The company is leasing an Arizona proving ground to experiment with its nascent autonomous platform, according to a Jalopnik report citing a source familiar with the project. The facility in Surprise, Arizona was previously owned by Fiat Chrysler, which took advantage of the area’s brutal climate to conduct tests on how heat affected its vehicles.

Apple’s designs for the now-empty property would be focused squarely on testing its autonomous platform, which is thought to be the main focus of the company’s automotive development after the rumored work to actually produce a car, “Project Titan,” reportedly shuttered last year. Tim Cook confirmed Apple’s self-driving car platform earlier this year, and the company’s test vehicles have reportedly been spotted on California’s public roads. 

The proving ground would give Apple an opportunity to test out specific driving scenarios its platform might not encounter in its other pilots and a dedicated space to put test vehicles through their paces free of state regulations and prying eyes.

An Apple spokesperson declined to comment on the Arizona lease report when reached by Mashable via email. 

Apple has been linked with an automotive testing ground before, when people believed the company would build its own vehicles and Project Titan rumors were prevalent. Apple was rumored to have tabbed California’s GoMentum track to test its vehicle prototypes back in 2015, but nothing was ever publicly confirmed. Toyota recently signed an agreement to test its driverless cars on the site. 

Apple computer scientists published new research about their tests with self-driving car software last week, a rare move from employees of the ultra-secretive company. The system they described eliminates the need to use cameras to detect objects around a self-driving car, and could be a key candidate for closed-course testing if the Arizona site really is Apple’s latest move to become a player the world of self-driving car development.  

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Lyft now has permission to test self-driving cars on California’s roads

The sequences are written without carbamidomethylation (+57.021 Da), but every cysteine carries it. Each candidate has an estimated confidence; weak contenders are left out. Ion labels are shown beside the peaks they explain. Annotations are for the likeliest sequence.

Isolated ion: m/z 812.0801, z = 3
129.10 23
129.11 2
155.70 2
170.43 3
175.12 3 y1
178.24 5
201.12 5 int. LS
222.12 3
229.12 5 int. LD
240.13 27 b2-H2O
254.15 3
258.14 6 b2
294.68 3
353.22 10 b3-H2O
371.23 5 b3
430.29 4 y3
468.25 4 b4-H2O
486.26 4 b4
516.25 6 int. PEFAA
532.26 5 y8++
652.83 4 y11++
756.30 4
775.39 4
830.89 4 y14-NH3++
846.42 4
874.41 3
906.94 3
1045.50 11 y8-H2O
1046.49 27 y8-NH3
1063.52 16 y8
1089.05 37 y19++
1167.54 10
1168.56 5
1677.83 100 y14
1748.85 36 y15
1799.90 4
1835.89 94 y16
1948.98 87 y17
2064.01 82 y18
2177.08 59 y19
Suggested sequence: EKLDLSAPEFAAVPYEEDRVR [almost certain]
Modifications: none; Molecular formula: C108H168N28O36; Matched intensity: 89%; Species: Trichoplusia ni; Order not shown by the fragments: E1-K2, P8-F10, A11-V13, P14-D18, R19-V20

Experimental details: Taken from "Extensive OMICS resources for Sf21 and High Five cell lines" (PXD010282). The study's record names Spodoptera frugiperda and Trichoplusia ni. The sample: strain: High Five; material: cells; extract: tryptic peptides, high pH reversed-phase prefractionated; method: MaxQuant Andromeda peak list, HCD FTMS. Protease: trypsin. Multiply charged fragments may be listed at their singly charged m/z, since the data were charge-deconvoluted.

Lyft might be prepping its own self-driving tests for California's streets.
Lyft might be prepping its own self-driving tests for California’s streets.

Image: Getty Images for Lyft

Lyft just took a small but essential step forward in the development of its own self-driving car project. 

The California DMV granted the rapidly growing ride-hailing company permission to test autonomous vehicles on the state’s public roads. The registration, which the DMV gives after the submission of an application and an annual $150 fee, has become a rite of passage of sorts for the various AV projects from automakers, tech companies, and startups that are currently racing to develop their own platforms.   

Registering with the state means that Lyft will now have to submit certain information to the DMV about its operations, most significantly an annual disengagement report detailing the number of times human operators had to take control of test vehicles. Lyft joins the likes of massive companies like Volkswagen, Waymo, Apple, and Ford with the registration, rounding out the full list of testers to 45. 

The decision to register now is important for Lyft’s greater designs for expansion and its plans to launch its own fleet of AVs. Until recently, the company was content to depend on partnerships to actually put its self-driving cars on the streets, as associates like Waymo, Drive.ai, GM, Udacity, and Ford already have permission to test on the state’s public roads. 

But Lyft announced that it would open its own Silicon Valley autonomous development center in July, which signaled that the company will eventually need to test its own autonomous cars on public roads. Lyft’s reps had no comment when we reached out for more details about its autonomous program, or if public testing is imminent.

Unlike main rival Uber, which famously challenged the DMV’s rules and was subsequently booted from operating its self-driving cars in the state (before conceding and applying for the permit), Lyft appears to have handled the paperwork ahead of time.

The registration is just the latest sign of Lyft’s growth. The company also recently raised its largest round of funding in a $1 billion drive led by a Google fund and announced its long-awaited international expansion into Canada. A leaked investor document obtained by Bloomberg projected domestic growth of 61 percent by the year’s end, which could bring Lyft’s presence in the U.S. to over a third of the total ride-hailing market.

Lyft is still behind Uber when it comes to self-driving cars, though. The larger ride-hailing company has public pilots running in Arizona and Pittsburgh, and just signed a massive deal with Volvo that will provide its very own 24,000-vehicle self-driving fleet, an unprecedented move that could help to change the industry’s dominant, contractor-reliant business model.